Week in Review: March 30, 2018
State Department proposes visa applicants submit social media usernames
In filings published today, the State Department announced plans to require nearly all visa applicants to submit their social media account handles, according to the Associated Press. The proposal, currently up for public comment, would affect nearly 15 million foreign visitors to the U.S.
The proposal would also require applicants to submit five years of telephone numbers, email addresses, and travel history, reports Reuters. Applicants can also choose to list usernames of social media platforms besides those to be identified by the government. In a CNN article, officials indicated that these changes would not affect diplomatic and official visa applicants.
The Trump administration has issued similar social media proposals as part of its “extreme vetting” initiatives. The Brennan Center for Justice, a public policy institute, provides a timeline of social media vetting proposals and actions by the Department of Homeland Security and the State Department. Last year, when the Department of Homeland Security’s proposed that non-citizens share their social media passwords at the border before entering the U.S., a coalition of civil liberties organization wrote that "we recognize the important role that DHS plays in protecting the United States' borders and the challenges it faces in keeping the U.S. safe, but demanding passwords or other account credentials without cause will fail to increase the security of U.S. citizens and is a direct assault on fundamental rights."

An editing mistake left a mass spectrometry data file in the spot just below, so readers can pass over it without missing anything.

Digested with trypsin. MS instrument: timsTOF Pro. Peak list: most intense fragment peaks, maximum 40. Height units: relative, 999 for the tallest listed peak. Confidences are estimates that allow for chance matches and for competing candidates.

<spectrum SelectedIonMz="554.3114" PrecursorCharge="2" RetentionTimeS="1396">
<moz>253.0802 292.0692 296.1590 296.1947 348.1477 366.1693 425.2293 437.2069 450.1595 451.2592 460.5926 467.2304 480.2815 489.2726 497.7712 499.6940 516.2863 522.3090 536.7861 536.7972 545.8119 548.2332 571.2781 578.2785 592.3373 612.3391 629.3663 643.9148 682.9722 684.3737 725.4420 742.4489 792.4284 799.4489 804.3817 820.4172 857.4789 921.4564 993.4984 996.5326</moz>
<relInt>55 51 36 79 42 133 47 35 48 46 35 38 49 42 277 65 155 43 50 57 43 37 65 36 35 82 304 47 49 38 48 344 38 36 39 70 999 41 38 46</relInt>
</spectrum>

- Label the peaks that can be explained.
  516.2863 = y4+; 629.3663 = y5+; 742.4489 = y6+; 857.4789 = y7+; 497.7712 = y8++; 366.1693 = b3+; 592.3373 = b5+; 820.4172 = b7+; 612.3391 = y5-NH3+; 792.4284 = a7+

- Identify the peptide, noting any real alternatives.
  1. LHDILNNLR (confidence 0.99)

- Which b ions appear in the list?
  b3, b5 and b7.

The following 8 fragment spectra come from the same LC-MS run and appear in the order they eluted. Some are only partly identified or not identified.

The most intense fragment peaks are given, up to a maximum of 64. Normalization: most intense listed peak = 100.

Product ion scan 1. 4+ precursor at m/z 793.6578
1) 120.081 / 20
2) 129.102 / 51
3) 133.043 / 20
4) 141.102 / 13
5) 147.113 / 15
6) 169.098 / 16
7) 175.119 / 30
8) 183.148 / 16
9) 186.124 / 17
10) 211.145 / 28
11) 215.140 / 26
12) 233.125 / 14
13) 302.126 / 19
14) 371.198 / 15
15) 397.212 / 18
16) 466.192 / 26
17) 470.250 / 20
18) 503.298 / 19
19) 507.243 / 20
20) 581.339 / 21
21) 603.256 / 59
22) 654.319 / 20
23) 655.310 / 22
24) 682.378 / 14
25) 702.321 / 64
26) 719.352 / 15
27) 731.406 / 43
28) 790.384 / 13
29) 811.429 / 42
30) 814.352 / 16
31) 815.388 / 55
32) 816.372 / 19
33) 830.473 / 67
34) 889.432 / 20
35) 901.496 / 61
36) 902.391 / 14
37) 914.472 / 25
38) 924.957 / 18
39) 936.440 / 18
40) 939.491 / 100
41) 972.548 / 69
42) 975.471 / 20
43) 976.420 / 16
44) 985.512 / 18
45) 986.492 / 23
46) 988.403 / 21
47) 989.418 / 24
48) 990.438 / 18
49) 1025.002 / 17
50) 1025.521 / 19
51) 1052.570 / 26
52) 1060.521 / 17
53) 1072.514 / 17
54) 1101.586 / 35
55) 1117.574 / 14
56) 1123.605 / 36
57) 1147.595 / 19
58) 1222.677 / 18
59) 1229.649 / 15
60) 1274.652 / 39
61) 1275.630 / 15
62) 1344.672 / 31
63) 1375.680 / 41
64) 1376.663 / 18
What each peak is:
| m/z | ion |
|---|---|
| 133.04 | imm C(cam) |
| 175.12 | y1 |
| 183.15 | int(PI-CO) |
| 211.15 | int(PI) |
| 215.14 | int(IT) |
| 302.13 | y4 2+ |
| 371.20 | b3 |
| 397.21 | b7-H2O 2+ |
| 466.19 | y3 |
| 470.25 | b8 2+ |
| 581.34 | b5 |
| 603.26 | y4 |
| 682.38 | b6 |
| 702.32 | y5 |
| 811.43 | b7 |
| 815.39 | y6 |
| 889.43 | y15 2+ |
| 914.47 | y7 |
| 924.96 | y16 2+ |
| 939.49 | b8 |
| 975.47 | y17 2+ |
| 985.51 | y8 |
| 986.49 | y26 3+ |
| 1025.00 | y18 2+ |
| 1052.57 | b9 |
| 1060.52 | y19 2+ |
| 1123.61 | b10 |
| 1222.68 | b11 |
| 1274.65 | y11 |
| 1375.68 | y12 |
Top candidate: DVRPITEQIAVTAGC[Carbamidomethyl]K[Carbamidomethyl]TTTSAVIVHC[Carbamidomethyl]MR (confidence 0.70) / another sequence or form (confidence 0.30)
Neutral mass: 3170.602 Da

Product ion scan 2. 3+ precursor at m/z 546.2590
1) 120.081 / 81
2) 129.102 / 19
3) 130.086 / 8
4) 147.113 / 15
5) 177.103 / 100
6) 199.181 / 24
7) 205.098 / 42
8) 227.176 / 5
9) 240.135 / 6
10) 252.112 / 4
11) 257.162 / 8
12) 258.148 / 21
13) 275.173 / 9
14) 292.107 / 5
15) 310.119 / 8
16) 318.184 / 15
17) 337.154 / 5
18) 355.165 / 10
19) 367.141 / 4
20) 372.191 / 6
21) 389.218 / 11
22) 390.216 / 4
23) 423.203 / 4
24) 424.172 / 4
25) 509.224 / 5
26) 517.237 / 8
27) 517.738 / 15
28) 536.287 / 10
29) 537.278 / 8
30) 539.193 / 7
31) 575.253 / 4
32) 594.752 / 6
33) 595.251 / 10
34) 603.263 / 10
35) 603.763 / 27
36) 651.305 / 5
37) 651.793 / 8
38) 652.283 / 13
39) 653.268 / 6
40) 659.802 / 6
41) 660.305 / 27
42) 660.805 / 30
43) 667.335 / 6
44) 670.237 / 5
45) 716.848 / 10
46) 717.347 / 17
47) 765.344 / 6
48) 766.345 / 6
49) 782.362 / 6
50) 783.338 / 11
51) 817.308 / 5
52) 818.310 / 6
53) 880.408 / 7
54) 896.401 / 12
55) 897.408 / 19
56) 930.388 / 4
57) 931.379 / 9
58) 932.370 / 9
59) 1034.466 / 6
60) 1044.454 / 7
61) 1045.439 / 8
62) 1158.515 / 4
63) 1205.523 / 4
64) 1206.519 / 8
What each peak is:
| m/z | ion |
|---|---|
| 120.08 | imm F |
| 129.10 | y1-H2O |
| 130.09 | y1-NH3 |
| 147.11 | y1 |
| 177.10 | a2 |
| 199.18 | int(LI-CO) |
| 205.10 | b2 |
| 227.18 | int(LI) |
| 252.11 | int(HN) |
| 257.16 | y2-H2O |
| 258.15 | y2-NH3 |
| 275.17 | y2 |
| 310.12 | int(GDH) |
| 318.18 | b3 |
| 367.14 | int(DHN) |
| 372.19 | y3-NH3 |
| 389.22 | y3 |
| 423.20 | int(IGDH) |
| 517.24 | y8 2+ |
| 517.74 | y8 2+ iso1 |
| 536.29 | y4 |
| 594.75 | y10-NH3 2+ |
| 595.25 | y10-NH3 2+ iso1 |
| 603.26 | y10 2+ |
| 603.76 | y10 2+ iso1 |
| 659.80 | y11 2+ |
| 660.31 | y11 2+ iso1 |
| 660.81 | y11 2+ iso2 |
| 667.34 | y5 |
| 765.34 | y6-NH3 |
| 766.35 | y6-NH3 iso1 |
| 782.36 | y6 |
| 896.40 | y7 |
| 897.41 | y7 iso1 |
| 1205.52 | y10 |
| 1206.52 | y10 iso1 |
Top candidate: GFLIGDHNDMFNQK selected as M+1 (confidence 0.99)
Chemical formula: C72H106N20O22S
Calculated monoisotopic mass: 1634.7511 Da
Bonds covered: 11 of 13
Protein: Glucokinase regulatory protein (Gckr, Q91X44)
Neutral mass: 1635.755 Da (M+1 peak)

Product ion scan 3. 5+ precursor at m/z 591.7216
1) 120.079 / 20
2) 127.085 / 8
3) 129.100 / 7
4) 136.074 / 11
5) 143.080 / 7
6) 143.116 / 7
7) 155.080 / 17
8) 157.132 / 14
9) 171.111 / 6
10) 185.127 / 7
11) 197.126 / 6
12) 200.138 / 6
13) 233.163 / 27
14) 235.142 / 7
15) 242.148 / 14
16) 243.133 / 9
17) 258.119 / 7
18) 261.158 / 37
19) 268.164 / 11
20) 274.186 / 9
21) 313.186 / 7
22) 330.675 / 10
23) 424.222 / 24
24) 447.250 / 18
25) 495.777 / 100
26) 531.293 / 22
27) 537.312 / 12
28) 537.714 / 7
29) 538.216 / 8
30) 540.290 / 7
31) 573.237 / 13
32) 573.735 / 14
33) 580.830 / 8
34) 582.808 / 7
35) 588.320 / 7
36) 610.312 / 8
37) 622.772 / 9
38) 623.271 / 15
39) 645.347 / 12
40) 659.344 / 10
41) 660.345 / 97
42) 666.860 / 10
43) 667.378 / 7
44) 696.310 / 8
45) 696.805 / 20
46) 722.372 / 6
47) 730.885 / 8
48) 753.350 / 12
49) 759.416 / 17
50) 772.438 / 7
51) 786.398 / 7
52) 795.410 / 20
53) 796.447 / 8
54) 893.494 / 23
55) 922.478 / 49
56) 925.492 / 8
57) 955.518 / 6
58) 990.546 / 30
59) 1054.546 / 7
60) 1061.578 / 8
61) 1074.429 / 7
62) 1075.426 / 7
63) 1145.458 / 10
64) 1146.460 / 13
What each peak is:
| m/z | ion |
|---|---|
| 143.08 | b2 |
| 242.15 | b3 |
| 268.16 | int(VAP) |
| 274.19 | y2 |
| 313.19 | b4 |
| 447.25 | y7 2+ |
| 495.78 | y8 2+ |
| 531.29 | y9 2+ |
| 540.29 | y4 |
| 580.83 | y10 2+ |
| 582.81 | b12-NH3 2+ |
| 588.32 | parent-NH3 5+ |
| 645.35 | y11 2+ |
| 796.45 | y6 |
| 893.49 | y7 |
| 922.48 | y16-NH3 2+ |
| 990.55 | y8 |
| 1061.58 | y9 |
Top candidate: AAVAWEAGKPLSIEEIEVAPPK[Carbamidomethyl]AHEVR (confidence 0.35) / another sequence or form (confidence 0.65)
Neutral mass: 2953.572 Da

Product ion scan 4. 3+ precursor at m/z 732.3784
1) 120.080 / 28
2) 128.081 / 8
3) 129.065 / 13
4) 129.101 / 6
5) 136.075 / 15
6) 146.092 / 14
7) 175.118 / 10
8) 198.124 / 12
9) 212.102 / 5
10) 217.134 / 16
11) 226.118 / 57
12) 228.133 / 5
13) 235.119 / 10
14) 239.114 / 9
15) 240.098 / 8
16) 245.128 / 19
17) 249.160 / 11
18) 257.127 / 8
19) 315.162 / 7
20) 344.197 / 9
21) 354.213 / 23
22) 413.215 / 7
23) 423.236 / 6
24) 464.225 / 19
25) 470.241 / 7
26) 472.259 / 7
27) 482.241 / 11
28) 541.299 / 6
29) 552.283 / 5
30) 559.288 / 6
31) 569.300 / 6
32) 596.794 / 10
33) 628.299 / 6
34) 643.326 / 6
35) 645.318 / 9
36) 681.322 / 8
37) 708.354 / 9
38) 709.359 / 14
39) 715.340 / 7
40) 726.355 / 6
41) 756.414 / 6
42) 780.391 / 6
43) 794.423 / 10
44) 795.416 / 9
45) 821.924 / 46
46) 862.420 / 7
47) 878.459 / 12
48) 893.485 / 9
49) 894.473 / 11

MyFitnessPal app data breach affects 150 million users
The nutrition-tracking app MyFitnessPal announced that 150 million users’ usernames, email addresses, and hashed passwords were breached by an unknown party, reports Reuters. While the breach occurred in late February, the company learned of the breach on Sunday and issued a statement four days later. Users are encouraged to change their password by visiting the MyFitnessPal website.
Microsoft tackles offensive language in new Terms of Service
As part of Microsoft’s new Terms of Service, offensive language may result in suspensions or bans on their services, reports Fortune Magazine. While Popular Mechanics writes that the update will affect services like Skype and OneDrive, Gizmodo quells privacy concerns, arguing that the update is limited to Xbox’s code of conduct, which previously prohibited profane words. As of writing, Microsoft has not publicly addressed how the updated rules will be enforced.